- The North-American Interfraternity Conference (NAIC) has called on its 66 member fraternities to ban hard liquor in their facilities and at events, except when served by a licensed third-party vendor, starting next September in response to several high-profile deaths resulting from alcohol abuse involving chapters.
- The resolution, which had nearly unanimous approval, is a stronger statement about bad behavior by fraternities than the NAIC has made in the past. "Nearly all hazing and over-consumption deaths in the past two years have involved students consuming high-percentage alcohol beverages," the NAIC explained on its website. "The Conference felt it was critically important to act with one voice to effectively implement an industry-wide standard." The ban applies to alcohol products above 15% ABV, meaning most beer and wine are still permitted.
- While the national organization sets standards for conduct, fraternities mostly govern themselves. There are calls for the NAIC to take a stronger position. In an exhaustive article by The Atlantic about the alcohol-involved hazing death of a fraternity member at Penn State University, the conference's CEO, when reminded of some particularly egregious activity, mused whether he was "just fighting for a bunch of idiots."
Three presidents from universities where serious issues have occurred at fraternities are attempting to get institutions to work together toward a solution, and develop a national scorecard that would track misconduct among Greek organizations and provide administrators with ideas about addressing concerns. The action grew out of a meeting of representatives from more than 30 higher education institutions hoping to establish stronger guidance for sororities and fraternities.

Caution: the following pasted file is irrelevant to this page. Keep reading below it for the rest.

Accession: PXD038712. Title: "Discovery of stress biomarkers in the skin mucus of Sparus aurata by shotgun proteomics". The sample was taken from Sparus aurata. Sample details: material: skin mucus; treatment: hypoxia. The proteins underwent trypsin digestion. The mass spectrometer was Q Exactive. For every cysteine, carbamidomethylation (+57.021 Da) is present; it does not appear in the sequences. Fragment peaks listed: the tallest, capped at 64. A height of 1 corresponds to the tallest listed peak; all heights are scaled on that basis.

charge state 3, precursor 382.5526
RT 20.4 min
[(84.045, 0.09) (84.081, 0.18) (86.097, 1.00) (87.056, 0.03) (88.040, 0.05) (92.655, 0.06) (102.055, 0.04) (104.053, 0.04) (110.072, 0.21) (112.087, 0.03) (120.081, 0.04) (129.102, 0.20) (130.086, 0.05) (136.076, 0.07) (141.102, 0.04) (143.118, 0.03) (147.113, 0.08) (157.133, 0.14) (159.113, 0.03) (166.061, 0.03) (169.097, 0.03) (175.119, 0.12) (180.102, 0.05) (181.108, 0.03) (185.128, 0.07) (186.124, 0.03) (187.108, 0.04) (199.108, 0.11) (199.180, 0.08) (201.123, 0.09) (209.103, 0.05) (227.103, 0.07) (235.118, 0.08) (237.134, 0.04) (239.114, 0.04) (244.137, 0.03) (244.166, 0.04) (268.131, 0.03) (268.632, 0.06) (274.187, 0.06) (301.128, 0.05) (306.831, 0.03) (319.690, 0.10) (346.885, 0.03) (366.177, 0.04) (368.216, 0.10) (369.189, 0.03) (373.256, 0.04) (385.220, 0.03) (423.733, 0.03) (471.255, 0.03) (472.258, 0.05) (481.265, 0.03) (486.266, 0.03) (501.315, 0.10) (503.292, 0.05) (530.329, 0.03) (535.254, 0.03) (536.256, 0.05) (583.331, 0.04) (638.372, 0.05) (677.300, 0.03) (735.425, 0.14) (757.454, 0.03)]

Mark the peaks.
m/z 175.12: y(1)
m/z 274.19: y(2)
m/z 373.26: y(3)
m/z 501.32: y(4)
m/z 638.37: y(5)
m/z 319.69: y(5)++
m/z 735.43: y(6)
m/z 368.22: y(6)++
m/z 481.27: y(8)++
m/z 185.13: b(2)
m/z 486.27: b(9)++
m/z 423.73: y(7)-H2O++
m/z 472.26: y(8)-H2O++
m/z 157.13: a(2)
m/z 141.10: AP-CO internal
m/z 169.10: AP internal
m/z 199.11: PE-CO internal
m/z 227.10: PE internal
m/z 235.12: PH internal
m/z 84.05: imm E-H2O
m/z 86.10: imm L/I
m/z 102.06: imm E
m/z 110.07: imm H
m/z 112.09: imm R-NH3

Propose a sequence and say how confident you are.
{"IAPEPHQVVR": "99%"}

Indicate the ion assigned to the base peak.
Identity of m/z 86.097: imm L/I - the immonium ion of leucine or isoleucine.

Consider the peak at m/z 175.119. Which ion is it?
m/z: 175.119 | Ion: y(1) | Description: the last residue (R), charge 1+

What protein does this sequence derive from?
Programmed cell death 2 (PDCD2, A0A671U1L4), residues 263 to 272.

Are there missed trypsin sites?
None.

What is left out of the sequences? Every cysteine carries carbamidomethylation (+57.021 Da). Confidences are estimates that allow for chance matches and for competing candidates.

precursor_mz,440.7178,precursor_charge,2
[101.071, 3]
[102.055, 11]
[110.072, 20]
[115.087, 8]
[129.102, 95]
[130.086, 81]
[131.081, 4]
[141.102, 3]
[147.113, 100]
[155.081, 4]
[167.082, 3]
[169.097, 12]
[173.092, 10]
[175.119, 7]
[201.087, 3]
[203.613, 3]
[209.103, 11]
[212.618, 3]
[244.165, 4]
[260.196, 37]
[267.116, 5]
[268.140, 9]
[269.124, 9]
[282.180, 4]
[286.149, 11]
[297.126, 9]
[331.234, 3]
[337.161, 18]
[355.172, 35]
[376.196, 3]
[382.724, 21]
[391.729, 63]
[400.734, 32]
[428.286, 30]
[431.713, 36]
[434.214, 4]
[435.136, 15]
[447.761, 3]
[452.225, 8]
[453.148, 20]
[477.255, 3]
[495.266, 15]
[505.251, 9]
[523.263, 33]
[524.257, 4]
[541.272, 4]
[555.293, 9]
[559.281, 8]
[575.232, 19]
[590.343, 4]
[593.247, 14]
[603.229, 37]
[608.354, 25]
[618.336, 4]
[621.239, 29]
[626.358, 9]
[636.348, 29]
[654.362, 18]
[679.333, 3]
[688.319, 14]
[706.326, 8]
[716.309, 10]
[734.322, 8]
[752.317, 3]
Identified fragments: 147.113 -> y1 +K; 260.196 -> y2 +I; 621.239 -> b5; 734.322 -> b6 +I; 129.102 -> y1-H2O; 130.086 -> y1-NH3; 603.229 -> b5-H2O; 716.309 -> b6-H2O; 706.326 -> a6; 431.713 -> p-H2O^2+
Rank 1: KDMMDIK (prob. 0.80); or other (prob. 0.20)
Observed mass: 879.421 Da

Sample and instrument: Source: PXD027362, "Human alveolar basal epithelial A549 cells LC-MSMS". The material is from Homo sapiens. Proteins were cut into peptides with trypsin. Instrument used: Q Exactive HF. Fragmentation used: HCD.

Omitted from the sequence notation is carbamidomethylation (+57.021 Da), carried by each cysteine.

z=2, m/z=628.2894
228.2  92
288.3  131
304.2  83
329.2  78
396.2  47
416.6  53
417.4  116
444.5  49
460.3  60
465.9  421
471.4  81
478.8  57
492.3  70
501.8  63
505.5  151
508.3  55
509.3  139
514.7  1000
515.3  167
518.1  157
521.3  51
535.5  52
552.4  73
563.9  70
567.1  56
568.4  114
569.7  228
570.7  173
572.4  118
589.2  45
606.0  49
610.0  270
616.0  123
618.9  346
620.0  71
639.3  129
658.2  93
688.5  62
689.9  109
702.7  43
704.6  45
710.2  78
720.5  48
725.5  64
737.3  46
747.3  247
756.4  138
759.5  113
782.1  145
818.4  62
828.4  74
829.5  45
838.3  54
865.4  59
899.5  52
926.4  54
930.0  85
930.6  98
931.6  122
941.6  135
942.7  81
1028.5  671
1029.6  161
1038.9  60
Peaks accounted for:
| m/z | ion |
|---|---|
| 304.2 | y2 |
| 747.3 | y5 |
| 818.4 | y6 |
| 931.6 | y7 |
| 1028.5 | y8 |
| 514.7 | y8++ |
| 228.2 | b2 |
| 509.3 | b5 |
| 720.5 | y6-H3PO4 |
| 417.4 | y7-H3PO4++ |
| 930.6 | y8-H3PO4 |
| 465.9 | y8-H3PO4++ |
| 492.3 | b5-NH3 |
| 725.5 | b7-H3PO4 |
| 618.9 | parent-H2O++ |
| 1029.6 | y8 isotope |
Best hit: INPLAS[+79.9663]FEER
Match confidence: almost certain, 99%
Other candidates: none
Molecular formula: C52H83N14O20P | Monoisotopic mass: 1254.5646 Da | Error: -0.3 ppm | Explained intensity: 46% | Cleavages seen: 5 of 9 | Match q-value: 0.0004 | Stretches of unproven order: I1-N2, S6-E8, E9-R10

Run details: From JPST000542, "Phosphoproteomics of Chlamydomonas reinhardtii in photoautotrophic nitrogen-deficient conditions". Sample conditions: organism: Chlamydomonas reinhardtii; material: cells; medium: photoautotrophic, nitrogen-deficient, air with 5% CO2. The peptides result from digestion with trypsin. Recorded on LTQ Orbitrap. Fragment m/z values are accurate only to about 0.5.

Last month, West Virginia University President Gordon Gee sent an email to parents recommending that they and their students avoid a handful of fraternities that had threatened to separate from the university because he had instituted stricter rules on alcohol and drug abuse and misconduct. In January, a settlement was reached in the death of 18-year-old WVU student Nolan Burch, who died during a hazing activity in November 2014 when he drank excessively and was left unattended after passing out. Fraternity pledges died at four universities in 2017 during hazing events.
Campuses are using a variety of tactics to address the issue. At Florida State University, $1 million has been used to develop and implement several policy changes, including how alcohol is served at parties. Cornell University, the University of Central Florida and the University of Arizona have improved information about hazing that goes to parents, students and faculty members.
Other experts recommend getting community businesses on board about not serving alcohol to minors.
Officials note that Greek life groups have influence on institutions. For example, while just 19% of Indiana University alumni in a database were members of Greek life, those alumni accounted for 60% of donations to the university.